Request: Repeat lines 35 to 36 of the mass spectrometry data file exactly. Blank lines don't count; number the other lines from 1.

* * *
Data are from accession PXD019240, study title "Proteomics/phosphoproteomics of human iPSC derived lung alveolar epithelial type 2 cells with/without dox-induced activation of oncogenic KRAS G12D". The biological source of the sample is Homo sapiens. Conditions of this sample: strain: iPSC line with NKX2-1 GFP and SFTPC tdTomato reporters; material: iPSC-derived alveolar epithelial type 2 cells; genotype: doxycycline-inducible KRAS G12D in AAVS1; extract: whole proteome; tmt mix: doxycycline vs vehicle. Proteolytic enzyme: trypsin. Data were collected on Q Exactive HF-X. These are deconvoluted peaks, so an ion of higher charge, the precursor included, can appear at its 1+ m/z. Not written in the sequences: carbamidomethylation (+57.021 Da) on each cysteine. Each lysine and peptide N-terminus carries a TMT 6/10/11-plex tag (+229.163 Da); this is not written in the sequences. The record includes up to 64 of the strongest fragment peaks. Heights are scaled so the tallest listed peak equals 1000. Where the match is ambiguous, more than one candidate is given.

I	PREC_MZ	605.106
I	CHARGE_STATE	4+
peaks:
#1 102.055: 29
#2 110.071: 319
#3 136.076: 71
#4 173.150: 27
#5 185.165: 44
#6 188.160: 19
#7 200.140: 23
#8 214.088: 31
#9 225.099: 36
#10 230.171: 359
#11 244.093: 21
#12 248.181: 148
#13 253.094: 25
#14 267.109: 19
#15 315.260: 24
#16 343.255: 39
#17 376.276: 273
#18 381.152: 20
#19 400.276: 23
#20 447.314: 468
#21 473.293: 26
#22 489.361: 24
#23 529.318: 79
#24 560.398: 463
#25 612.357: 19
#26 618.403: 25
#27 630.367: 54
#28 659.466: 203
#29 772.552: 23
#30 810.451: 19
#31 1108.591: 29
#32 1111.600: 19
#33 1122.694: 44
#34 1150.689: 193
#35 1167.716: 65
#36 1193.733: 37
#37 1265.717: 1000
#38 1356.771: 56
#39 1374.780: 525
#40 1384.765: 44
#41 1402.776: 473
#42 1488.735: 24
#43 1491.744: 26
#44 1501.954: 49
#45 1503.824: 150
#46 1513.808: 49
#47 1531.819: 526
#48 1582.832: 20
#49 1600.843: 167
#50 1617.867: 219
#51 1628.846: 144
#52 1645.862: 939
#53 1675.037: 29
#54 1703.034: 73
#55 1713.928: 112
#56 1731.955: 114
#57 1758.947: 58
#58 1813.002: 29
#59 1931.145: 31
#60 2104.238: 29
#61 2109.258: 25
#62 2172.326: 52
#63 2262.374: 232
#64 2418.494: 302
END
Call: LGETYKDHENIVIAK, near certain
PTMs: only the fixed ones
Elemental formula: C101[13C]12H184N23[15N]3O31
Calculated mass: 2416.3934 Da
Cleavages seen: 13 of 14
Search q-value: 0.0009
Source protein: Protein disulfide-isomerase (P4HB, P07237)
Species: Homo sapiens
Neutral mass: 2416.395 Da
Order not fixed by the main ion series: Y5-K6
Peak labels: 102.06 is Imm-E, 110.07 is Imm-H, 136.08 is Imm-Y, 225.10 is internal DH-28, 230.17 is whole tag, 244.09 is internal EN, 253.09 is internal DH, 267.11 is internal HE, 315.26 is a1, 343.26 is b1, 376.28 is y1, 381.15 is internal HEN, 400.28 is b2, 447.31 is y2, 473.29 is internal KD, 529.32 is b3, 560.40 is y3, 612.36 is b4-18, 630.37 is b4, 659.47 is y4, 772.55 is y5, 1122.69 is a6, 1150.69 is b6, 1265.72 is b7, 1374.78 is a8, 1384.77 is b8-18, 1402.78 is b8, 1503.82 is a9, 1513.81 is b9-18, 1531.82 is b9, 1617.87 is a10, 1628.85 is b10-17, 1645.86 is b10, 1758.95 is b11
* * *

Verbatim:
#31 1108.591: 29
#32 1111.600: 19